The Post – This film happened very quickly after the results of the 2016 Presidential Election. Steven Spielberg directs a screenplay by Liz Hannah and Josh Singer. The story focuses on how The Washington Post’s first female publisher, Kay Graham (Meryl Streep) and her editor, Ben Bradlee (Tom Hanks) fought against the U.S. Government to publish the Pentagon Papers. With the involvement of Spielberg, Streep, and Hanks, this film is an absolute powerhouse and the rest of the cast is just as amazing: Alison Brie, Sarah Paulson, Bradley Whitford, Bruce Greenwood, David Cross, and Bob Odenkirk just to name a few. This will be a must-watch for me.
Downsizing – Writer-Director Alexander Payne is one of our greatest filmmakers. I loved his films Sideways and The Descendants and really enjoyed Nebraska a lot, so when I found out he was doing a sci-fi comedy, I was immediately on board. Scientists have discovered how to shrink human beings down to five inches as a way to help curb overpopulation. Paul (Matt Damon) and his wife, Audrey (Kristen Wiig) decide to go through with the procedure and the result is a life-changing adventure. Christoph Waltz, Jason Sudeikis, and Hong Chau also star. The concept sounds great and with Payne at the helm, I can’t see it being anything but great.
Bright – David Ayer directs a screenplay by Max Landis in a Netflix-exclusive film. Set in a world where high fantasy meets modern day Earth, Will Smith plays a cop partnered up with an Orc (Joel Edgerton). During the course of a routine patrol, the two stumble onto a powerful mystery that could alter their world forever. The trailer looks very cool and it’s probably the most ambitious film Netflix has produced thus far. Noomi Rapace, Ike Barinholtz, and Edgar Ramirez round out the cast. This one has the potential to be very cool or a complete flop. I’m hoping it’s great.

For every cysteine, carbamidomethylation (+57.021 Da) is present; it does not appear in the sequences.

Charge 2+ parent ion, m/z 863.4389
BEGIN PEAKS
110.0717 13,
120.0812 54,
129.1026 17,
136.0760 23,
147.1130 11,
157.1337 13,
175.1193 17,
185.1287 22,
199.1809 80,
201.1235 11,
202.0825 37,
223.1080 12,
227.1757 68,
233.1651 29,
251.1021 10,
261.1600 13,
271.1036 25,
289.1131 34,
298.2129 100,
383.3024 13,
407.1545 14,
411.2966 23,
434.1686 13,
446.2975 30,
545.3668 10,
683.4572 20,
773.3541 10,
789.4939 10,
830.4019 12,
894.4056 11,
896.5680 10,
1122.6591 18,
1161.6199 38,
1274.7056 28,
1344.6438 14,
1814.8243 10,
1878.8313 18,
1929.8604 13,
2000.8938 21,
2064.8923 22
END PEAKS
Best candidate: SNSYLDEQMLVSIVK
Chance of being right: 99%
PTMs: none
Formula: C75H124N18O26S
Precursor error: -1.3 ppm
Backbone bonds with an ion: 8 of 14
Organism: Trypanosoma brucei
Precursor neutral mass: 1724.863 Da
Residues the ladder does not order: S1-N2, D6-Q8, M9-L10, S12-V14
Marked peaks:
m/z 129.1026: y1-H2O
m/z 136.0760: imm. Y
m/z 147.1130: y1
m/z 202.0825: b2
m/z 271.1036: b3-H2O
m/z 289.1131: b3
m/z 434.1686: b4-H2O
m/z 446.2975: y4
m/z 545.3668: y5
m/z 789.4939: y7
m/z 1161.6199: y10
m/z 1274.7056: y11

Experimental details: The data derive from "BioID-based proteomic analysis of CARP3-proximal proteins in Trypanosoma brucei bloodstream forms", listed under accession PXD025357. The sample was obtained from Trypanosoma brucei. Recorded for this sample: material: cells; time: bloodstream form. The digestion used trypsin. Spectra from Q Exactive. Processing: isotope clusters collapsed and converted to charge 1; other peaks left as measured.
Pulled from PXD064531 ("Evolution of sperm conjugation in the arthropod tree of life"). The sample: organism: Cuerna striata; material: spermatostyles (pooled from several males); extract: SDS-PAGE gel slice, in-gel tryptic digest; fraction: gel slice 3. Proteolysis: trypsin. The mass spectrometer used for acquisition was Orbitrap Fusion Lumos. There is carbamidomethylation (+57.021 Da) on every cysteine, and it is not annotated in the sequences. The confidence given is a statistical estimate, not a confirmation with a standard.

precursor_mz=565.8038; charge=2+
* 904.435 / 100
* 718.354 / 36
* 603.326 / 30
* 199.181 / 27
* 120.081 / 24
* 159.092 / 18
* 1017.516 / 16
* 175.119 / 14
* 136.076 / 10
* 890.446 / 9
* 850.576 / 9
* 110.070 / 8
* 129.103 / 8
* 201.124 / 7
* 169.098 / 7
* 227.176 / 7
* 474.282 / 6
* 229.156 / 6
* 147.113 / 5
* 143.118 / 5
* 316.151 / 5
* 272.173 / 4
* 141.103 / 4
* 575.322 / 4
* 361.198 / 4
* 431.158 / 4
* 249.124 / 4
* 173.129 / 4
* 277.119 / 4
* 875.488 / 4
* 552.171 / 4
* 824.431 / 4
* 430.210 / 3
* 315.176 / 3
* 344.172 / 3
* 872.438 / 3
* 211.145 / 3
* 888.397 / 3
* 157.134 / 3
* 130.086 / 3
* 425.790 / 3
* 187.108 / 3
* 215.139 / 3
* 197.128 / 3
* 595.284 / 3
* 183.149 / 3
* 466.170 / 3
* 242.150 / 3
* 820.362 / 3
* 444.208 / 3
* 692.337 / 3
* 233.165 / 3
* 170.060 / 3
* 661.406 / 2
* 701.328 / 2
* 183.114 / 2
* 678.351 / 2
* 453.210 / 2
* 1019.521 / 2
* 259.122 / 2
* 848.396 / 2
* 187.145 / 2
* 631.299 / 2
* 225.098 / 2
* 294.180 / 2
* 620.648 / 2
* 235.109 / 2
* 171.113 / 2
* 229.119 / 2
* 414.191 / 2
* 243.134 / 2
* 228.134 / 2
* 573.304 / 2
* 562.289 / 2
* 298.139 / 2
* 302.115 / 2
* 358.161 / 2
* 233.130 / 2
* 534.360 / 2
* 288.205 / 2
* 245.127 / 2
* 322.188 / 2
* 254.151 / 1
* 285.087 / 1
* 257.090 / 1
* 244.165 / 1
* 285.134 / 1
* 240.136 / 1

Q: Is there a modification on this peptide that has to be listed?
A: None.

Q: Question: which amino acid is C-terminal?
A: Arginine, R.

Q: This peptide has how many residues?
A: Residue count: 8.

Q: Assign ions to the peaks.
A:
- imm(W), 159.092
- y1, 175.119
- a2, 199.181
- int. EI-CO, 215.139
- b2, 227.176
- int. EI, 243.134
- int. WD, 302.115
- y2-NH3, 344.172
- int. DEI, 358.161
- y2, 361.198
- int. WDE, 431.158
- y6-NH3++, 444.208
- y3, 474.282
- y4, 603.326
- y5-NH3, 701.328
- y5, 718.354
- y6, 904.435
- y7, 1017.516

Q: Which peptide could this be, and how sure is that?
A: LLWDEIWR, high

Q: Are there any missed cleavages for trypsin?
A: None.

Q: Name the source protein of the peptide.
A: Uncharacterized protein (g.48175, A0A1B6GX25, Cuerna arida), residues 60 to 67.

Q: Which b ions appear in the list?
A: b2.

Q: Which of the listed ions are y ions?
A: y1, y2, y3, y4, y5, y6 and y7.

Phantom Thread – Not much is known about Writer-Director Paul Thomas Anderson’s latest film except that it stars Daniel Day-Lewis and is set in the London fashion world of the 1950s. Oh, and word has it that this will be Day-Lewis’ final film performance, so no biggie. Anderson is one the greatest filmmakers working today, so any film of his is a must-see. The fact that it might be Day-Lewis’ final film makes it even more so. And while dates may change on any of these films, this is the one where the actual title may change. Expect more details on this one very late in the year.
The Greatest Showman – I’m not usually a big musical fan. However, I am a big fan of Hugh Jackman, so I’m mildly intrigued by his next project, directed by Michael Gracey. Jackman plays P.T. Barnum and the film tells the story of how he founded Barnum & Bailey Circus. The cast includes Zac Efron, Michelle Williams, Rebecca Ferguson, and Zendaya. Not sure what my final decision will be—I skipped Les Misérables—but I included it, because this will be one of the big movies at Christmas.
So, there you have it. I will see most of these films this fall and there are others that I didn’t list that I will also see at some point in the next four months. Hopefully you found a couple of films that aren’t blockbusters that you might check out or maybe you just wanted to confirm when Star Wars comes out. If you want even more Fall Movie Preview fun, check out Entertainment Weekly’s preview, which covers everything. Thanks for reading and go to the movies!